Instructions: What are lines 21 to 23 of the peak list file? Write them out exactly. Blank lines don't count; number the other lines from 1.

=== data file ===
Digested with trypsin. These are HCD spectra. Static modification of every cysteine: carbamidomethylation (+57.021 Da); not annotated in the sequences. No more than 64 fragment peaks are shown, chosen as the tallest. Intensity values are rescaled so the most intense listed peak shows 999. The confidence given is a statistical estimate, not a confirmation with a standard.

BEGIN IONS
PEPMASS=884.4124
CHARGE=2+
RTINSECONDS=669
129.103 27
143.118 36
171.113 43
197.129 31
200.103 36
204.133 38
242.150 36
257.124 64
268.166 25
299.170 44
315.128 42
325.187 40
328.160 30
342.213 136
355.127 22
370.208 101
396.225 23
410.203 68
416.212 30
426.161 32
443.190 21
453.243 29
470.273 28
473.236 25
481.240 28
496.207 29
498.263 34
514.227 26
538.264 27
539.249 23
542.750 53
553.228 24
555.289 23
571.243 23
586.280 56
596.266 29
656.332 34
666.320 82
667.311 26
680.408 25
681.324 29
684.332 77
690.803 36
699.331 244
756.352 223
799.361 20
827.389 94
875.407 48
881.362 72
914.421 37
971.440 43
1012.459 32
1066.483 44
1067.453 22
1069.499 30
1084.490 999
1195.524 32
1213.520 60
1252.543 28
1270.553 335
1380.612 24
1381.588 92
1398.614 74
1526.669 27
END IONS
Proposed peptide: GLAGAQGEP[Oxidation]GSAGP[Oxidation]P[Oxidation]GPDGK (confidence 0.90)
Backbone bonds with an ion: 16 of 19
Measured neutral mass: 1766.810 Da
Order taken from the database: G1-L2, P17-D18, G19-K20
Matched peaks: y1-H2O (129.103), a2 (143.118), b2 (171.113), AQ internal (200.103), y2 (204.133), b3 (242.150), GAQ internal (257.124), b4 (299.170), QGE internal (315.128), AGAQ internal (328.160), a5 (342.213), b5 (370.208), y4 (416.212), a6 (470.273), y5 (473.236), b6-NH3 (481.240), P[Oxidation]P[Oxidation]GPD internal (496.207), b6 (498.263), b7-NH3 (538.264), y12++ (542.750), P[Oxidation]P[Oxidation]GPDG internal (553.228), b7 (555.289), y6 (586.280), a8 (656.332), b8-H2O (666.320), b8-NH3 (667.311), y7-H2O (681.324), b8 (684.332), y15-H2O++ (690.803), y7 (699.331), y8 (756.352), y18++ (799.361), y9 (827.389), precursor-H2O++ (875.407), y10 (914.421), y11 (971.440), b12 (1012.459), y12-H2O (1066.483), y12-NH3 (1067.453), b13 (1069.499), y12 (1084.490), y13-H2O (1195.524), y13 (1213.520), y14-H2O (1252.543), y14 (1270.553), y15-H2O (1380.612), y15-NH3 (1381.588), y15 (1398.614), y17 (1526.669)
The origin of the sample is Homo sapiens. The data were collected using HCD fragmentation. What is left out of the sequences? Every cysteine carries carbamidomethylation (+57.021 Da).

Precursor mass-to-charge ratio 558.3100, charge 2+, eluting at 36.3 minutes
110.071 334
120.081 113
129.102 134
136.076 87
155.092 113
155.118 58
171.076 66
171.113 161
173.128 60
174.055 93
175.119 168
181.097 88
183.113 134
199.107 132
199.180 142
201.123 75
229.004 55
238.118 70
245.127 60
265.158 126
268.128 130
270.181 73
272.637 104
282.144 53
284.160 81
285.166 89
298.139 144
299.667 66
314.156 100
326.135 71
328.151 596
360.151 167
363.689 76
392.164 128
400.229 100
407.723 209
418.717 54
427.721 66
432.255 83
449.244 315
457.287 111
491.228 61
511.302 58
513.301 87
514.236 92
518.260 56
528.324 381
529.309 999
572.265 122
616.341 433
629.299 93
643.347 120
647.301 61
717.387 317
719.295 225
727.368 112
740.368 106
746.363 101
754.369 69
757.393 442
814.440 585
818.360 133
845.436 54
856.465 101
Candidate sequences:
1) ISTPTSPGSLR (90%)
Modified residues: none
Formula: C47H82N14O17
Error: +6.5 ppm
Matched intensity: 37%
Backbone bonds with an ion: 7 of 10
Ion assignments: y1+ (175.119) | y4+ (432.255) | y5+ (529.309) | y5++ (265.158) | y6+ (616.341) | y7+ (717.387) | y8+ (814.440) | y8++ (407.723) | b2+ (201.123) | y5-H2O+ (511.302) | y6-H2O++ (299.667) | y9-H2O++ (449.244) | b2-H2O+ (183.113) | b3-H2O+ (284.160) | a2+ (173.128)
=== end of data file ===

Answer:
370.208 101
396.225 23
410.203 68